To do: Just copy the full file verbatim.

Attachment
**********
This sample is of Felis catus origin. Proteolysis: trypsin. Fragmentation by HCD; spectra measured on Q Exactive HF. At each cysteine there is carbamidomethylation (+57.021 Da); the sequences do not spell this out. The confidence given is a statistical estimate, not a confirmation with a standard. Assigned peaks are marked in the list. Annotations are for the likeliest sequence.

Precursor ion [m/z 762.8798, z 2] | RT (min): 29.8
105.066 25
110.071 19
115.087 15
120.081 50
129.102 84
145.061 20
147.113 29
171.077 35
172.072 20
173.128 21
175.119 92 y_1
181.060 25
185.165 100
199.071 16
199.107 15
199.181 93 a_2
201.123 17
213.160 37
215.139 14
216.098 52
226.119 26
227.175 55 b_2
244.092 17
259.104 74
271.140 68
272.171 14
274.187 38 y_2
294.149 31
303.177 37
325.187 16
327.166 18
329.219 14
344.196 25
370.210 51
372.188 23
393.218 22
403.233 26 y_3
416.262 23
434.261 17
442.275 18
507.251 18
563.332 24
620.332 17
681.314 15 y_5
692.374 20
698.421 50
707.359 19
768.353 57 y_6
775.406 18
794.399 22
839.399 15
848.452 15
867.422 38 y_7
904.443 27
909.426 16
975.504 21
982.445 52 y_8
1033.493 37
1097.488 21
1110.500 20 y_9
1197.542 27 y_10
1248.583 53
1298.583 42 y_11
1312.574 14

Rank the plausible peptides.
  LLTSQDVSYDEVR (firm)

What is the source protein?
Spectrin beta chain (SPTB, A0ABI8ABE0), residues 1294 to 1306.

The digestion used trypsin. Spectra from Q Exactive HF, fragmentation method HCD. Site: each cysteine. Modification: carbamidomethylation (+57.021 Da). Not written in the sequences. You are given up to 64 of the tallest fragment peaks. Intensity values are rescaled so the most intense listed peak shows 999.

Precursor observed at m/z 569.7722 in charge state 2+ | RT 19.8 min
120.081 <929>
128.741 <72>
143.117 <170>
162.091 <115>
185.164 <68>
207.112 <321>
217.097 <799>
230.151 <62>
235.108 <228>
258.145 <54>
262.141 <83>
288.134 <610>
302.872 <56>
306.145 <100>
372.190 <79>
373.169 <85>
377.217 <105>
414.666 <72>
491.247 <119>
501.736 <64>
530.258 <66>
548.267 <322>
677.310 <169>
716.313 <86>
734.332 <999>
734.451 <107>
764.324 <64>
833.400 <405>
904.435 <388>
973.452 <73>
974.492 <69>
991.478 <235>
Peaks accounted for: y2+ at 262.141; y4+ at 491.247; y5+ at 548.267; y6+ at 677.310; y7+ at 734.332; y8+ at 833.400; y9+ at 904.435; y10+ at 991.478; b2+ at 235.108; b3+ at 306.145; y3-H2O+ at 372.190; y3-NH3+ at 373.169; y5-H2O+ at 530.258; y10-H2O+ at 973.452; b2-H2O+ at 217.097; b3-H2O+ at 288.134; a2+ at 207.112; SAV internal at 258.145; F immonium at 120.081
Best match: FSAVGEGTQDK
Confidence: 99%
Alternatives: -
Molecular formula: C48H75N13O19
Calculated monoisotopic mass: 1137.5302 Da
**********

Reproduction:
This sample is of Felis catus origin. Proteolysis: trypsin. Fragmentation by HCD; spectra measured on Q Exactive HF. At each cysteine there is carbamidomethylation (+57.021 Da); the sequences do not spell this out. The confidence given is a statistical estimate, not a confirmation with a standard. Assigned peaks are marked in the list. Annotations are for the likeliest sequence.

Precursor ion [m/z 762.8798, z 2] | RT (min): 29.8
105.066 25
110.071 19
115.087 15
120.081 50
129.102 84
145.061 20
147.113 29
171.077 35
172.072 20
173.128 21
175.119 92 y_1
181.060 25
185.165 100
199.071 16
199.107 15
199.181 93 a_2
201.123 17
213.160 37
215.139 14
216.098 52
226.119 26
227.175 55 b_2
244.092 17
259.104 74
271.140 68
272.171 14
274.187 38 y_2
294.149 31
303.177 37
325.187 16
327.166 18
329.219 14
344.196 25
370.210 51
372.188 23
393.218 22
403.233 26 y_3
416.262 23
434.261 17
442.275 18
507.251 18
563.332 24
620.332 17
681.314 15 y_5
692.374 20
698.421 50
707.359 19
768.353 57 y_6
775.406 18
794.399 22
839.399 15
848.452 15
867.422 38 y_7
904.443 27
909.426 16
975.504 21
982.445 52 y_8
1033.493 37
1097.488 21
1110.500 20 y_9
1197.542 27 y_10
1248.583 53
1298.583 42 y_11
1312.574 14

Rank the plausible peptides.
  LLTSQDVSYDEVR (firm)

What is the source protein?
Spectrin beta chain (SPTB, A0ABI8ABE0), residues 1294 to 1306.

The digestion used trypsin. Spectra from Q Exactive HF, fragmentation method HCD. Site: each cysteine. Modification: carbamidomethylation (+57.021 Da). Not written in the sequences. You are given up to 64 of the tallest fragment peaks. Intensity values are rescaled so the most intense listed peak shows 999.

Precursor observed at m/z 569.7722 in charge state 2+ | RT 19.8 min
120.081 <929>
128.741 <72>
143.117 <170>
162.091 <115>
185.164 <68>
207.112 <321>
217.097 <799>
230.151 <62>
235.108 <228>
258.145 <54>
262.141 <83>
288.134 <610>
302.872 <56>
306.145 <100>
372.190 <79>
373.169 <85>
377.217 <105>
414.666 <72>
491.247 <119>
501.736 <64>
530.258 <66>
548.267 <322>
677.310 <169>
716.313 <86>
734.332 <999>
734.451 <107>
764.324 <64>
833.400 <405>
904.435 <388>
973.452 <73>
974.492 <69>
991.478 <235>
Peaks accounted for: y2+ at 262.141; y4+ at 491.247; y5+ at 548.267; y6+ at 677.310; y7+ at 734.332; y8+ at 833.400; y9+ at 904.435; y10+ at 991.478; b2+ at 235.108; b3+ at 306.145; y3-H2O+ at 372.190; y3-NH3+ at 373.169; y5-H2O+ at 530.258; y10-H2O+ at 973.452; b2-H2O+ at 217.097; b3-H2O+ at 288.134; a2+ at 207.112; SAV internal at 258.145; F immonium at 120.081
Best match: FSAVGEGTQDK
Confidence: 99%
Alternatives: -
Molecular formula: C48H75N13O19
Calculated monoisotopic mass: 1137.5302 Da